So tidal forces manipulate this moon enough to cause fissures to open, and stuff comes pouring out from underneath! Sounds like a fracture in progress to me, but one that hasn't torn the moon apart yet. It also sounds like there's some sort of elasticity in play; it's hard to imagine the self gravity of this small an object being a major force. So maybe when enough stuff escapes that the moon stops being elastic enough to recover from the tidal fissures, it fractures and splits?

Sounds like a perfect recipe for turning big rocks into small ones...that then resemble the stuff making up Saturn's rings.

Methinks we are seeing ring formation as a live event.

Re:Maybe this is how the rings formed (1)

idontgno (624372) | about a year ago | (#44440365)

It would have to freeze through first. If Enceladus were a solid ice cube (spheroid?), it might be brittle enough to fail by accumulated fracturing. But the tidal kneading that's cracking the surface is also keeping the core of the moon liquid. That's why it spews stuff through the cracks and why it mends itself again after a little while: the cracks seal themselves through surface freezing that deepens until it's as solid as the surrounding ice.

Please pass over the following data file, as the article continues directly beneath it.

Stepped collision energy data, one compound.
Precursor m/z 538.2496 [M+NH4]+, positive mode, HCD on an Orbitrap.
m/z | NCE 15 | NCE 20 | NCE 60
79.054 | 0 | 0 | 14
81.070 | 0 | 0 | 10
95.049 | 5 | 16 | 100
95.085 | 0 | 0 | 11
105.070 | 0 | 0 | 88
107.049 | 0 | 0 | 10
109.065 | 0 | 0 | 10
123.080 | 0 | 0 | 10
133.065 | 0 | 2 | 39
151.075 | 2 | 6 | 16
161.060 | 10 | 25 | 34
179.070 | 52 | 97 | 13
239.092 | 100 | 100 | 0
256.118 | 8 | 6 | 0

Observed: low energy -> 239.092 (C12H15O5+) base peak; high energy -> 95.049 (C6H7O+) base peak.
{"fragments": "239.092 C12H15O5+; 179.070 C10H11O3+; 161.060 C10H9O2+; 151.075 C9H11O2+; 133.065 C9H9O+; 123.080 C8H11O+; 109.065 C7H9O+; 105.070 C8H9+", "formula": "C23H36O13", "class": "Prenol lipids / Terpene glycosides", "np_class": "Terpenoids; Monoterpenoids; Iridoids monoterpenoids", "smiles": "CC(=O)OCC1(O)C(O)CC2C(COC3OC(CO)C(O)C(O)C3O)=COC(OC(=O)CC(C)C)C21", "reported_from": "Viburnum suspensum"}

Think of arctic icepack growing and breaking up in an annual cycle, but driven not by seasons but by tidal stress heating over the course of its 1 1/3 day orbit.

Re:Maybe this is how the rings formed (1)

drdread66 (1063396) | about a year ago | (#44440441)

That was sort of my point. If the plumes carry away water made liquid from the tidal heating ((even a little at a time), eventually Enceladus will "run out" of water and what's left will be solid non-water material. At that point it could fracture all the way through. Oh, and the water plumes will freeze quickly once they escape, creating ice crystals, a process which would add material to the rings as well.

Am I missing something?

Re:Maybe this is how the rings formed (0)

Anonymous Coward | about a year ago | (#44445709)